Exercise plays a key role in any diabetes patient's effort to control blood sugar levels. Still, questions remain about the type, intensity and amount of exercise that is best for people with diabetes.
Both aerobic exercise (e.g. walking, running, swimming) and resistance exercise (e.g. weightlifting) can help patients with type 2 diabetes control their blood sugar, according to a recent study.
Researchers found that diabetes patients had larger drops in blood sugar the more exercise sessions they attended each week.
More specifically, it was aerobic exercise and combined exercise (aerobic plus resistance) that led to these reductions in blood sugar; not resistance training alone.
Research has shown that supervised exercise programs can improve blood sugar control in type 2 diabetes. However, it remains unclear what aspects of exercise are associated with reductions in HbA1c (a measure of blood sugar over time), explained the authors in background information to their study.
Daniel Umpierre, MSc, of Hospital de Clínicas de Porto Alegre in Brazil, and colleagues looked at past studies to better understand the link between the intensity and amount of exercise training and changes to HbA1c in patients with type 2 diabetes.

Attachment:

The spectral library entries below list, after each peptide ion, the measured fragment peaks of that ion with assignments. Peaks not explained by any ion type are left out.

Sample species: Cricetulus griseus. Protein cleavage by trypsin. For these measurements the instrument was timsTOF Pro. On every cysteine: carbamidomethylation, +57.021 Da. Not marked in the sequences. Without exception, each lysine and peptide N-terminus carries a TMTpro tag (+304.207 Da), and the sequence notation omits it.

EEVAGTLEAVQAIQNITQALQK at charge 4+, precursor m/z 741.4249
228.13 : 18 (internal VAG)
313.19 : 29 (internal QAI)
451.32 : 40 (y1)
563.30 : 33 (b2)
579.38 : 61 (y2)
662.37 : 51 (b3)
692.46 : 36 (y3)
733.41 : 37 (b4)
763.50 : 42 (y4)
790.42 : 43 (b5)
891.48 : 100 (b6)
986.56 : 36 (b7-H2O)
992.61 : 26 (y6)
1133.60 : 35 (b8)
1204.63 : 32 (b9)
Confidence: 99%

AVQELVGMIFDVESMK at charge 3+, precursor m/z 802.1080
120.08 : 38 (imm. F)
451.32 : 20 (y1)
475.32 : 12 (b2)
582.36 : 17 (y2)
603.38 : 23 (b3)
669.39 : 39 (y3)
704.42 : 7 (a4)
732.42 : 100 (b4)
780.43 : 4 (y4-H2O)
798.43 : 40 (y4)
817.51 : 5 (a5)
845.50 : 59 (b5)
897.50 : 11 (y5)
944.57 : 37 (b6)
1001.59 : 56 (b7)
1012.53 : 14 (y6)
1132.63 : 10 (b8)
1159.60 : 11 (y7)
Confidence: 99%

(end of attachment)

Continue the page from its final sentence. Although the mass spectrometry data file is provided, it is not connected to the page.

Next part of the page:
The HbA1c test shows how well patients have been controlling their blood sugar over the past 3 months. An HbA1c level of 5.6 percent or less is considered normal. Diabetes patients have an HbA1c of 6.5 percent or more. The goal for many diabetes patients is to keep their levels at or below 6.5 to 7 percent.
They found that each additional session of aerobic exercise per week may reduce HbA1c by 0.39 percent.
While the amount of resistance exercise alone did not seem to affect levels of HbA1c, the amount of resistance exercise in combined training was associated with changes in HbA1c.
According to the authors, these finding highlighted the importance of exercise volume (frequency of exercise sessions) in improving blood sugar.